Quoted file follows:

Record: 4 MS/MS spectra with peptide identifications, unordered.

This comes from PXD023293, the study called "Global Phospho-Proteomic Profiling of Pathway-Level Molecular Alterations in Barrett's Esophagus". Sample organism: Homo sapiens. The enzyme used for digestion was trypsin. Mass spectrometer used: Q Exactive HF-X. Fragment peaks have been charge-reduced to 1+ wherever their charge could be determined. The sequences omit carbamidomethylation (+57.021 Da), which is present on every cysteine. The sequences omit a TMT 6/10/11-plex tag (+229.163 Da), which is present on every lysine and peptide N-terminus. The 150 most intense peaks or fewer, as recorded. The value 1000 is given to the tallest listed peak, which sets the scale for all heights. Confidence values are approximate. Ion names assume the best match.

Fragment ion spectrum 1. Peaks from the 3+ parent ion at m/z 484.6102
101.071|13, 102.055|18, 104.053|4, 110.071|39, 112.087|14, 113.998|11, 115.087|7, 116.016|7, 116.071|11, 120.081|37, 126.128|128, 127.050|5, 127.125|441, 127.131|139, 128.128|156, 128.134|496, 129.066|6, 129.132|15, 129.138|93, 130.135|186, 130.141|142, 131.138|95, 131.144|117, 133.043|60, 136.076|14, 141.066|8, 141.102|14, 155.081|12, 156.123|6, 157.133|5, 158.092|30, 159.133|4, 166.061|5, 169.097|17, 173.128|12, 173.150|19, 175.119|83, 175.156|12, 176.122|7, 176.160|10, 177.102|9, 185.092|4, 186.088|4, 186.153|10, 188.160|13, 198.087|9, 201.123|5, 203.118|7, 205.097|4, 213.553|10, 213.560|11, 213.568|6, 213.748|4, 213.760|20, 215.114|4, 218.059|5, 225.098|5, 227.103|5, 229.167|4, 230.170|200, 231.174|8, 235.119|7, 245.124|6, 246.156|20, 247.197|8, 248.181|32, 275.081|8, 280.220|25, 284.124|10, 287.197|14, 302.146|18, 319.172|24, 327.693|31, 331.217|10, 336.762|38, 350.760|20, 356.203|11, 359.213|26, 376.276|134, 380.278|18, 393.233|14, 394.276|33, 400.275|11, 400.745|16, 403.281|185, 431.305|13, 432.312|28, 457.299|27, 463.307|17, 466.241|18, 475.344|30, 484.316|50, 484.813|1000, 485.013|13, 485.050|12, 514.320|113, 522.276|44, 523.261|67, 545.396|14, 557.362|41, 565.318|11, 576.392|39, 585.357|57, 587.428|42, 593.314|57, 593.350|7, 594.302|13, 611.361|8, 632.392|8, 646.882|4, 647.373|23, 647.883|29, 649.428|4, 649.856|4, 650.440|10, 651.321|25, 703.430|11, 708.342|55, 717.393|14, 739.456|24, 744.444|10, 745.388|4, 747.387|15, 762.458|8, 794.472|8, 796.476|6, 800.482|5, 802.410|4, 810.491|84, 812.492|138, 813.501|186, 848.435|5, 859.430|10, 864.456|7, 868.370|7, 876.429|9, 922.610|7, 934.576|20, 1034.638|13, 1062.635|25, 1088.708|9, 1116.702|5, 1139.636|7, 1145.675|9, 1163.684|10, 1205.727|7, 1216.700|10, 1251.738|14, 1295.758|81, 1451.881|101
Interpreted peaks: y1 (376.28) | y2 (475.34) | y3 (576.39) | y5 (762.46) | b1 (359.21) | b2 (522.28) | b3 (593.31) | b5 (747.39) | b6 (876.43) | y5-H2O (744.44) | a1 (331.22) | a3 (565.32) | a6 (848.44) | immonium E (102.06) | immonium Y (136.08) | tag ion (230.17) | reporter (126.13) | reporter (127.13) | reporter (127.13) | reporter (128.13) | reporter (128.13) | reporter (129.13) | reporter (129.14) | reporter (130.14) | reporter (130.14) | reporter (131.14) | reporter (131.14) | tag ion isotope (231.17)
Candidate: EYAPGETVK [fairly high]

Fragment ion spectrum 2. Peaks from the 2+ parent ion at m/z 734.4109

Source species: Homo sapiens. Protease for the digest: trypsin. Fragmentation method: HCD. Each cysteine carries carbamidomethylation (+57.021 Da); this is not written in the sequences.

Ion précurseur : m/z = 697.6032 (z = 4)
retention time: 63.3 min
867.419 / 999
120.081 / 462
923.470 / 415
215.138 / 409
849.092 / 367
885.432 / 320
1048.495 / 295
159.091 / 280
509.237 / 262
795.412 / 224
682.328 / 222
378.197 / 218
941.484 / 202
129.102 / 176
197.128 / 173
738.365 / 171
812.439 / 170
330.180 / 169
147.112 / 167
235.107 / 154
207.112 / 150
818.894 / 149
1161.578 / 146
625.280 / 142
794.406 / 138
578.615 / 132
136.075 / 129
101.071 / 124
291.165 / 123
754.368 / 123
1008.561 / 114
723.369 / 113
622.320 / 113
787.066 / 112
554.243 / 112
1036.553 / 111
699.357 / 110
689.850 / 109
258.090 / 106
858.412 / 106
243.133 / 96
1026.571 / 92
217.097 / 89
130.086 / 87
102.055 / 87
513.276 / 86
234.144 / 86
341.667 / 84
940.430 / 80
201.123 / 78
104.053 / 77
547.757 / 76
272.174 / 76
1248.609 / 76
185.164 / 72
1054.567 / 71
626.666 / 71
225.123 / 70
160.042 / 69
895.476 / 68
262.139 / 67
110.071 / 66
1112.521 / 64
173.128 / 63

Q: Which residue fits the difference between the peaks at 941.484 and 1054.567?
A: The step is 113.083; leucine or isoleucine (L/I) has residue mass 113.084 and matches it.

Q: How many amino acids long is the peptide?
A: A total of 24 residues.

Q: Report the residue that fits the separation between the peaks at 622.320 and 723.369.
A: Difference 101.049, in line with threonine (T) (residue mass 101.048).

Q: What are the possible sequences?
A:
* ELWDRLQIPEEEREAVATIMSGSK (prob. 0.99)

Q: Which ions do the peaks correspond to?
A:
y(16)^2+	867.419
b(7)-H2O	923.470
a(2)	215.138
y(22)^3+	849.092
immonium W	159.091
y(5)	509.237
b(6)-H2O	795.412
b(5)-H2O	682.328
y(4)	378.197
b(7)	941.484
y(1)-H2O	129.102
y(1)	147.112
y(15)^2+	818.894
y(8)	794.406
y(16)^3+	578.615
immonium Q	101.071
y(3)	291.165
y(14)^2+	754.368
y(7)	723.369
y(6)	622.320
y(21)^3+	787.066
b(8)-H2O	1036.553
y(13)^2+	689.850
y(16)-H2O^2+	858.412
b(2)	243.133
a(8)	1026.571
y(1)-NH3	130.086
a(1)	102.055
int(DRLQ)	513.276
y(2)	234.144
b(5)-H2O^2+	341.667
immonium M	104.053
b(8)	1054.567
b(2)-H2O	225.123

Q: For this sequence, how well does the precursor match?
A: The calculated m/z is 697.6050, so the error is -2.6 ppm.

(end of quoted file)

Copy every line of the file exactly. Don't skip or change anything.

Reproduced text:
Record: 4 MS/MS spectra with peptide identifications, unordered.

This comes from PXD023293, the study called "Global Phospho-Proteomic Profiling of Pathway-Level Molecular Alterations in Barrett's Esophagus". Sample organism: Homo sapiens. The enzyme used for digestion was trypsin. Mass spectrometer used: Q Exactive HF-X. Fragment peaks have been charge-reduced to 1+ wherever their charge could be determined. The sequences omit carbamidomethylation (+57.021 Da), which is present on every cysteine. The sequences omit a TMT 6/10/11-plex tag (+229.163 Da), which is present on every lysine and peptide N-terminus. The 150 most intense peaks or fewer, as recorded. The value 1000 is given to the tallest listed peak, which sets the scale for all heights. Confidence values are approximate. Ion names assume the best match.

Fragment ion spectrum 1. Peaks from the 3+ parent ion at m/z 484.6102
101.071|13, 102.055|18, 104.053|4, 110.071|39, 112.087|14, 113.998|11, 115.087|7, 116.016|7, 116.071|11, 120.081|37, 126.128|128, 127.050|5, 127.125|441, 127.131|139, 128.128|156, 128.134|496, 129.066|6, 129.132|15, 129.138|93, 130.135|186, 130.141|142, 131.138|95, 131.144|117, 133.043|60, 136.076|14, 141.066|8, 141.102|14, 155.081|12, 156.123|6, 157.133|5, 158.092|30, 159.133|4, 166.061|5, 169.097|17, 173.128|12, 173.150|19, 175.119|83, 175.156|12, 176.122|7, 176.160|10, 177.102|9, 185.092|4, 186.088|4, 186.153|10, 188.160|13, 198.087|9, 201.123|5, 203.118|7, 205.097|4, 213.553|10, 213.560|11, 213.568|6, 213.748|4, 213.760|20, 215.114|4, 218.059|5, 225.098|5, 227.103|5, 229.167|4, 230.170|200, 231.174|8, 235.119|7, 245.124|6, 246.156|20, 247.197|8, 248.181|32, 275.081|8, 280.220|25, 284.124|10, 287.197|14, 302.146|18, 319.172|24, 327.693|31, 331.217|10, 336.762|38, 350.760|20, 356.203|11, 359.213|26, 376.276|134, 380.278|18, 393.233|14, 394.276|33, 400.275|11, 400.745|16, 403.281|185, 431.305|13, 432.312|28, 457.299|27, 463.307|17, 466.241|18, 475.344|30, 484.316|50, 484.813|1000, 485.013|13, 485.050|12, 514.320|113, 522.276|44, 523.261|67, 545.396|14, 557.362|41, 565.318|11, 576.392|39, 585.357|57, 587.428|42, 593.314|57, 593.350|7, 594.302|13, 611.361|8, 632.392|8, 646.882|4, 647.373|23, 647.883|29, 649.428|4, 649.856|4, 650.440|10, 651.321|25, 703.430|11, 708.342|55, 717.393|14, 739.456|24, 744.444|10, 745.388|4, 747.387|15, 762.458|8, 794.472|8, 796.476|6, 800.482|5, 802.410|4, 810.491|84, 812.492|138, 813.501|186, 848.435|5, 859.430|10, 864.456|7, 868.370|7, 876.429|9, 922.610|7, 934.576|20, 1034.638|13, 1062.635|25, 1088.708|9, 1116.702|5, 1139.636|7, 1145.675|9, 1163.684|10, 1205.727|7, 1216.700|10, 1251.738|14, 1295.758|81, 1451.881|101
Interpreted peaks: y1 (376.28) | y2 (475.34) | y3 (576.39) | y5 (762.46) | b1 (359.21) | b2 (522.28) | b3 (593.31) | b5 (747.39) | b6 (876.43) | y5-H2O (744.44) | a1 (331.22) | a3 (565.32) | a6 (848.44) | immonium E (102.06) | immonium Y (136.08) | tag ion (230.17) | reporter (126.13) | reporter (127.13) | reporter (127.13) | reporter (128.13) | reporter (128.13) | reporter (129.13) | reporter (129.14) | reporter (130.14) | reporter (130.14) | reporter (131.14) | reporter (131.14) | tag ion isotope (231.17)
Candidate: EYAPGETVK [fairly high]

Fragment ion spectrum 2. Peaks from the 2+ parent ion at m/z 734.4109

Source species: Homo sapiens. Protease for the digest: trypsin. Fragmentation method: HCD. Each cysteine carries carbamidomethylation (+57.021 Da); this is not written in the sequences.

Ion précurseur : m/z = 697.6032 (z = 4)
retention time: 63.3 min
867.419 / 999
120.081 / 462
923.470 / 415
215.138 / 409
849.092 / 367
885.432 / 320
1048.495 / 295
159.091 / 280
509.237 / 262
795.412 / 224
682.328 / 222
378.197 / 218
941.484 / 202
129.102 / 176
197.128 / 173
738.365 / 171
812.439 / 170
330.180 / 169
147.112 / 167
235.107 / 154
207.112 / 150
818.894 / 149
1161.578 / 146
625.280 / 142
794.406 / 138
578.615 / 132
136.075 / 129
101.071 / 124
291.165 / 123
754.368 / 123
1008.561 / 114
723.369 / 113
622.320 / 113
787.066 / 112
554.243 / 112
1036.553 / 111
699.357 / 110
689.850 / 109
258.090 / 106
858.412 / 106
243.133 / 96
1026.571 / 92
217.097 / 89
130.086 / 87
102.055 / 87
513.276 / 86
234.144 / 86
341.667 / 84
940.430 / 80
201.123 / 78
104.053 / 77
547.757 / 76
272.174 / 76
1248.609 / 76
185.164 / 72
1054.567 / 71
626.666 / 71
225.123 / 70
160.042 / 69
895.476 / 68
262.139 / 67
110.071 / 66
1112.521 / 64
173.128 / 63

Q: Which residue fits the difference between the peaks at 941.484 and 1054.567?
A: The step is 113.083; leucine or isoleucine (L/I) has residue mass 113.084 and matches it.

Q: How many amino acids long is the peptide?
A: A total of 24 residues.

Q: Report the residue that fits the separation between the peaks at 622.320 and 723.369.
A: Difference 101.049, in line with threonine (T) (residue mass 101.048).

Q: What are the possible sequences?
A:
* ELWDRLQIPEEEREAVATIMSGSK (prob. 0.99)

Q: Which ions do the peaks correspond to?
A:
y(16)^2+	867.419
b(7)-H2O	923.470
a(2)	215.138
y(22)^3+	849.092
immonium W	159.091
y(5)	509.237
b(6)-H2O	795.412
b(5)-H2O	682.328
y(4)	378.197
b(7)	941.484
y(1)-H2O	129.102
y(1)	147.112
y(15)^2+	818.894
y(8)	794.406
y(16)^3+	578.615
immonium Q	101.071
y(3)	291.165
y(14)^2+	754.368
y(7)	723.369
y(6)	622.320
y(21)^3+	787.066
b(8)-H2O	1036.553
y(13)^2+	689.850
y(16)-H2O^2+	858.412
b(2)	243.133
a(8)	1026.571
y(1)-NH3	130.086
a(1)	102.055
int(DRLQ)	513.276
y(2)	234.144
b(5)-H2O^2+	341.667
immonium M	104.053
b(8)	1054.567
b(2)-H2O	225.123

Q: For this sequence, how well does the precursor match?
A: The calculated m/z is 697.6050, so the error is -2.6 ppm.